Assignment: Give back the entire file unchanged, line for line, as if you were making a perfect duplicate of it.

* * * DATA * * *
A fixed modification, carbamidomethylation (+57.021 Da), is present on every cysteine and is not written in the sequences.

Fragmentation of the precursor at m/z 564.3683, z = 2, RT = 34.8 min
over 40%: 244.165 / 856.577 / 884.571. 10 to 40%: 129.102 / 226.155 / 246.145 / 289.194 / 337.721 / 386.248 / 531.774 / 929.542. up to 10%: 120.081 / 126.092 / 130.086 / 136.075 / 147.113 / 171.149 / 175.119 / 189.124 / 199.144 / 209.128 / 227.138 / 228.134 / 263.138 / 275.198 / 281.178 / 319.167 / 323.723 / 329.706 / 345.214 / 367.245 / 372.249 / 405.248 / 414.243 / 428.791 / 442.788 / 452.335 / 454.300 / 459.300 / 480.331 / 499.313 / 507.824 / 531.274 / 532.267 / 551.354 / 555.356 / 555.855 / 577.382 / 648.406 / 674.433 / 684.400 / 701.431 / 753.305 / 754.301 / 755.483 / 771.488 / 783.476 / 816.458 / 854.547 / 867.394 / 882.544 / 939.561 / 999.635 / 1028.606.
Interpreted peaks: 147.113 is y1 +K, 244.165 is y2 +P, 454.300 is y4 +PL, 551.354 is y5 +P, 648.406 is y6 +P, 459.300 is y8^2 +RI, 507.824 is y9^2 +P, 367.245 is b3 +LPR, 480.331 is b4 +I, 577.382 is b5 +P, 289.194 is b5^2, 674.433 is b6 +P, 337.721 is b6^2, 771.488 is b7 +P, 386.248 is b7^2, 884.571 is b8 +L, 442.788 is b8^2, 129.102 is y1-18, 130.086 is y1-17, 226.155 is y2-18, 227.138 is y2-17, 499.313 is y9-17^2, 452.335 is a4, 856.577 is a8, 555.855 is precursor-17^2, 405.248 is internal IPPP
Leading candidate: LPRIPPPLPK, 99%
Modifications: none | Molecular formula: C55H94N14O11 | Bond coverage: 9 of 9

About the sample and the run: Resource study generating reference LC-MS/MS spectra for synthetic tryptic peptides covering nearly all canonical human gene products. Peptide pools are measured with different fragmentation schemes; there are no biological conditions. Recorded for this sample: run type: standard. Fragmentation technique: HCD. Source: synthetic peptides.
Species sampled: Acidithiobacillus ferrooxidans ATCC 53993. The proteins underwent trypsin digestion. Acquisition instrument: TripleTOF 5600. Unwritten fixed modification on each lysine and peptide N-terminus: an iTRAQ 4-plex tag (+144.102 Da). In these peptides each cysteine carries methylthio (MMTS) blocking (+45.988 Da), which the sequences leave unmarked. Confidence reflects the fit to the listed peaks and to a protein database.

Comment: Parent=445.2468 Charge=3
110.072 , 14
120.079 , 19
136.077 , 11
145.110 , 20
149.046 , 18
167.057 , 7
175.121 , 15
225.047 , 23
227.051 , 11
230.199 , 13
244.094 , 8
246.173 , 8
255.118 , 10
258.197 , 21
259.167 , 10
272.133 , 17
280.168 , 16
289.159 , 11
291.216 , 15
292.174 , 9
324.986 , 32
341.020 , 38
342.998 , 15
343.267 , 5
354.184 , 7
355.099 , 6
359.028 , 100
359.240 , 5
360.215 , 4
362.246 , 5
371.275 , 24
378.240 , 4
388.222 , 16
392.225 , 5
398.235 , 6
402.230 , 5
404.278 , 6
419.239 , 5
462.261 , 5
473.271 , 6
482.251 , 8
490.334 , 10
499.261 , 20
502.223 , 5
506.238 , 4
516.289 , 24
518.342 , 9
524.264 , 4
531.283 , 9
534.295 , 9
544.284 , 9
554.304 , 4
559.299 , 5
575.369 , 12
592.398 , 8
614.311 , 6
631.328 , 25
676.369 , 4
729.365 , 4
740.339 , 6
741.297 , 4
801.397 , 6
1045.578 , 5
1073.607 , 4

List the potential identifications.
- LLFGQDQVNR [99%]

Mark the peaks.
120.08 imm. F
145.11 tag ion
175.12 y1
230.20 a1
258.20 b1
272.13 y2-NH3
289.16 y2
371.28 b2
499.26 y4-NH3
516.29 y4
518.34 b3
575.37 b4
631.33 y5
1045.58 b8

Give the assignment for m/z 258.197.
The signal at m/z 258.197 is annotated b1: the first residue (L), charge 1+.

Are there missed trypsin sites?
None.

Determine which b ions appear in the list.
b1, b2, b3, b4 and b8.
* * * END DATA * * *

A fixed modification, carbamidomethylation (+57.021 Da), is present on every cysteine and is not written in the sequences.

Fragmentation of the precursor at m/z 564.3683, z = 2, RT = 34.8 min
over 40%: 244.165 / 856.577 / 884.571. 10 to 40%: 129.102 / 226.155 / 246.145 / 289.194 / 337.721 / 386.248 / 531.774 / 929.542. up to 10%: 120.081 / 126.092 / 130.086 / 136.075 / 147.113 / 171.149 / 175.119 / 189.124 / 199.144 / 209.128 / 227.138 / 228.134 / 263.138 / 275.198 / 281.178 / 319.167 / 323.723 / 329.706 / 345.214 / 367.245 / 372.249 / 405.248 / 414.243 / 428.791 / 442.788 / 452.335 / 454.300 / 459.300 / 480.331 / 499.313 / 507.824 / 531.274 / 532.267 / 551.354 / 555.356 / 555.855 / 577.382 / 648.406 / 674.433 / 684.400 / 701.431 / 753.305 / 754.301 / 755.483 / 771.488 / 783.476 / 816.458 / 854.547 / 867.394 / 882.544 / 939.561 / 999.635 / 1028.606.
Interpreted peaks: 147.113 is y1 +K, 244.165 is y2 +P, 454.300 is y4 +PL, 551.354 is y5 +P, 648.406 is y6 +P, 459.300 is y8^2 +RI, 507.824 is y9^2 +P, 367.245 is b3 +LPR, 480.331 is b4 +I, 577.382 is b5 +P, 289.194 is b5^2, 674.433 is b6 +P, 337.721 is b6^2, 771.488 is b7 +P, 386.248 is b7^2, 884.571 is b8 +L, 442.788 is b8^2, 129.102 is y1-18, 130.086 is y1-17, 226.155 is y2-18, 227.138 is y2-17, 499.313 is y9-17^2, 452.335 is a4, 856.577 is a8, 555.855 is precursor-17^2, 405.248 is internal IPPP
Leading candidate: LPRIPPPLPK, 99%
Modifications: none | Molecular formula: C55H94N14O11 | Bond coverage: 9 of 9

About the sample and the run: Resource study generating reference LC-MS/MS spectra for synthetic tryptic peptides covering nearly all canonical human gene products. Peptide pools are measured with different fragmentation schemes; there are no biological conditions. Recorded for this sample: run type: standard. Fragmentation technique: HCD. Source: synthetic peptides.
Species sampled: Acidithiobacillus ferrooxidans ATCC 53993. The proteins underwent trypsin digestion. Acquisition instrument: TripleTOF 5600. Unwritten fixed modification on each lysine and peptide N-terminus: an iTRAQ 4-plex tag (+144.102 Da). In these peptides each cysteine carries methylthio (MMTS) blocking (+45.988 Da), which the sequences leave unmarked. Confidence reflects the fit to the listed peaks and to a protein database.

Comment: Parent=445.2468 Charge=3
110.072 , 14
120.079 , 19
136.077 , 11
145.110 , 20
149.046 , 18
167.057 , 7
175.121 , 15
225.047 , 23
227.051 , 11
230.199 , 13
244.094 , 8
246.173 , 8
255.118 , 10
258.197 , 21
259.167 , 10
272.133 , 17
280.168 , 16
289.159 , 11
291.216 , 15
292.174 , 9
324.986 , 32
341.020 , 38
342.998 , 15
343.267 , 5
354.184 , 7
355.099 , 6
359.028 , 100
359.240 , 5
360.215 , 4
362.246 , 5
371.275 , 24
378.240 , 4
388.222 , 16
392.225 , 5
398.235 , 6
402.230 , 5
404.278 , 6
419.239 , 5
462.261 , 5
473.271 , 6
482.251 , 8
490.334 , 10
499.261 , 20
502.223 , 5
506.238 , 4
516.289 , 24
518.342 , 9
524.264 , 4
531.283 , 9
534.295 , 9
544.284 , 9
554.304 , 4
559.299 , 5
575.369 , 12
592.398 , 8
614.311 , 6
631.328 , 25
676.369 , 4
729.365 , 4
740.339 , 6
741.297 , 4
801.397 , 6
1045.578 , 5
1073.607 , 4

List the potential identifications.
- LLFGQDQVNR [99%]

Mark the peaks.
120.08 imm. F
145.11 tag ion
175.12 y1
230.20 a1
258.20 b1
272.13 y2-NH3
289.16 y2
371.28 b2
499.26 y4-NH3
516.29 y4
518.34 b3
575.37 b4
631.33 y5
1045.58 b8

Give the assignment for m/z 258.197.
The signal at m/z 258.197 is annotated b1: the first residue (L), charge 1+.

Are there missed trypsin sites?
None.

Determine which b ions appear in the list.
b1, b2, b3, b4 and b8.